We've updated our Privacy Policy to make it clearer how we use your personal data.

We use cookies to provide you with a better experience, read our Cookie Policy

Researchers Outline a New Model of Working Memory

News   May 17, 2019 | Original story from Princeton Neuroscience Institute

 
A New Model of Working Memory

Stimuli from our sensory world are processed separately through the prism of structured, ring-like, sensory networks in the brain. According to the new model of working memory from Princeton University's Flora Bouchacourt and Tim Buschman, these representations randomly project to higher cortical areas, where they are flexibly combined. This flexible workspace permits us to create higher cognitive thoughts, like birds flying through the sky. Credit: Courtesy of the authors.

 
 
 

RELATED ARTICLES

Alzheimer's Protein Segment Plays the Hero in the Mouse Brain

News

The amyloid precursor protein has always been vilified as a major cause of Alzheimer’s disease. However, a recent has shown how it has an extended role in brain signaling that can prevent the development of Alzheimer’s disease in mice.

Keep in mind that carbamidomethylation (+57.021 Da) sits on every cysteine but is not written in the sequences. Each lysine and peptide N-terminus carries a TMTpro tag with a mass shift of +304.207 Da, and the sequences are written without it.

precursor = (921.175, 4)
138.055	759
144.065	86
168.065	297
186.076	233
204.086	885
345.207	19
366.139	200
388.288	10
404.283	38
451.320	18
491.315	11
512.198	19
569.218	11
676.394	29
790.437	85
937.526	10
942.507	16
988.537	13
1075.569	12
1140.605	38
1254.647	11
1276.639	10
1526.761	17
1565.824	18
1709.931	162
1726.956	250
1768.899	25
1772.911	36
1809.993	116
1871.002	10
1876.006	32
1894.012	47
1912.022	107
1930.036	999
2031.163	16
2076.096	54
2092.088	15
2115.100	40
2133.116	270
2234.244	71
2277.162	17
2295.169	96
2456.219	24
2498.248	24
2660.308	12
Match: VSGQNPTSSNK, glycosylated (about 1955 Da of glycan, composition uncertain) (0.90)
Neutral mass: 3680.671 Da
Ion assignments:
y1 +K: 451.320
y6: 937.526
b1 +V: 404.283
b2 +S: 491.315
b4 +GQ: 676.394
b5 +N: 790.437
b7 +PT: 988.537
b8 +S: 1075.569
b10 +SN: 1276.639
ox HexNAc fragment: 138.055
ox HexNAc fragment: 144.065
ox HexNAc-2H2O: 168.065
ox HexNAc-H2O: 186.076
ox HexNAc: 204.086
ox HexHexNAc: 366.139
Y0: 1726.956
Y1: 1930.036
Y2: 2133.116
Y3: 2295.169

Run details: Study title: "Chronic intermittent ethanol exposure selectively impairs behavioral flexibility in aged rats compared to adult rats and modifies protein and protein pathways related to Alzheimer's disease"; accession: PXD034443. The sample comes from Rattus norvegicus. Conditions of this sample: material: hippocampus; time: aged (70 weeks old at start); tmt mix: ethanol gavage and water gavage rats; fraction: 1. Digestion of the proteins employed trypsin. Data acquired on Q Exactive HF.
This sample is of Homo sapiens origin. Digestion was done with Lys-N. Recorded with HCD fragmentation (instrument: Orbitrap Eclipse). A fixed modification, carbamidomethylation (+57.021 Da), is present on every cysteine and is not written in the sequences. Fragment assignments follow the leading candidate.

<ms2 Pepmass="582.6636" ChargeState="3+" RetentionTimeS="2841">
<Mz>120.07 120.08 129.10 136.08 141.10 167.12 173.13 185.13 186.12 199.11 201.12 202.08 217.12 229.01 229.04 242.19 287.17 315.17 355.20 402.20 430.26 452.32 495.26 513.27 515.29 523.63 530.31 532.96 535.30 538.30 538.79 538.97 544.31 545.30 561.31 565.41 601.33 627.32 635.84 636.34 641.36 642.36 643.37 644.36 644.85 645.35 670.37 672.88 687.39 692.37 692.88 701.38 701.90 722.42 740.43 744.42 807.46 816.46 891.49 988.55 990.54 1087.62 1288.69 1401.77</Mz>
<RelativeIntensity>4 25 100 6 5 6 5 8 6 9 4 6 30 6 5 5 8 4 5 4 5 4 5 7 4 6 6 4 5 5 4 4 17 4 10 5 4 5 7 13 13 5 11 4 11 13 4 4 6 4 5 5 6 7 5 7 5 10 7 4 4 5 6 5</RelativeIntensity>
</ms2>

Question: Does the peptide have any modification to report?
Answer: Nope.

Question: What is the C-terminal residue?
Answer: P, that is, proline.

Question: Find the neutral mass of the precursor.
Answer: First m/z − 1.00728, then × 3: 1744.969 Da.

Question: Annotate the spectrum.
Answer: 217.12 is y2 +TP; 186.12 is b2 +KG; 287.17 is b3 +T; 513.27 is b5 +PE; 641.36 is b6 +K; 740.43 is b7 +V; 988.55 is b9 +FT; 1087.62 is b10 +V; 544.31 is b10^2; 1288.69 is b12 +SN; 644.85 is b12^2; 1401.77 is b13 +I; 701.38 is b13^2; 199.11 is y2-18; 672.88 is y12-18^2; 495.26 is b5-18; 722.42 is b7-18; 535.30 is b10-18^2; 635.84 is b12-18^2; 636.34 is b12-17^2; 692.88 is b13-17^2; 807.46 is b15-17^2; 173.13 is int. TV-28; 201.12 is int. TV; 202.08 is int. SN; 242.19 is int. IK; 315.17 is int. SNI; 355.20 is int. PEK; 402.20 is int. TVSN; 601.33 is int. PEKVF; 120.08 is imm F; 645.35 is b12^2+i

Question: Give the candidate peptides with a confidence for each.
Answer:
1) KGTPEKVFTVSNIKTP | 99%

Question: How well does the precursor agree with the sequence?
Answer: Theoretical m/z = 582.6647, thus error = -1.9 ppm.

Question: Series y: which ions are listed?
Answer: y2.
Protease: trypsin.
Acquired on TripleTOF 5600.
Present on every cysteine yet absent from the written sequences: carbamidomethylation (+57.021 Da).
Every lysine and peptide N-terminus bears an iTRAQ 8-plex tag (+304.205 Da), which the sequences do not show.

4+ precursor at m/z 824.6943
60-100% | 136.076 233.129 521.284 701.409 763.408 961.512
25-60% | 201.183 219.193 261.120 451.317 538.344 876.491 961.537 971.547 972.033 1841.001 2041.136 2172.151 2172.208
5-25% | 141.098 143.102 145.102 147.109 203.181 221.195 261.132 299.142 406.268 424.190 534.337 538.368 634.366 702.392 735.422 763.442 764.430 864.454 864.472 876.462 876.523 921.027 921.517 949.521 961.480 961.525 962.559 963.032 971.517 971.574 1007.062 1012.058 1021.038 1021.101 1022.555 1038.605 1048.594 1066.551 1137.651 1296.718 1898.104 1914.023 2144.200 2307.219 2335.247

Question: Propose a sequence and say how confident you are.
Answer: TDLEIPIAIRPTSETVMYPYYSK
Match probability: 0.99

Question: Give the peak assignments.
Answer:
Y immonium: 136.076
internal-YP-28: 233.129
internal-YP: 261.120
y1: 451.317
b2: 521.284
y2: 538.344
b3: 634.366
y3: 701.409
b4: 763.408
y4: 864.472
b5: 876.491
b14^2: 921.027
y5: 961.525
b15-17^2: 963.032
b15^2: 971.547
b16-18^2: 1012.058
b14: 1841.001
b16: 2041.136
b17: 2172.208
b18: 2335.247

READ MORE

Single Gut Bacteria Enterotype Associates Multiple Types of Inflammatory Bowel Disease

News

Researchers who sequenced the fecal samples of over 3,000 healthy volunteers recently described the so-called B2 enterotype, which is deficient in some anti-inflammatory bacteria. Today, they published more data, showing the high prevalence of this particular enterotype across multiple disease diagnoses.

READ MORE

Antioxidant Overwhelmed by Tau in the Alzheimer's Brain

News

New research may explain why an antioxidant that protects the brain is also associated with deterioration in areas susceptible to Alzheimer’s disease. The antioxidant, superoxide dismutase or SOD1, improves cognition, but an Iowa State University research team found SOD1’s protective benefits dramatically weaken when levels of tau proteins – a hallmark of Alzheimer’s disease – increase.

READ MORE

 

Like what you just read? You can find similar content on the communities below.

Neuroscience

To personalize the content you see on Technology Networks homepage, Log In or Subscribe for Free

LOGIN SUBSCRIBE FOR FREE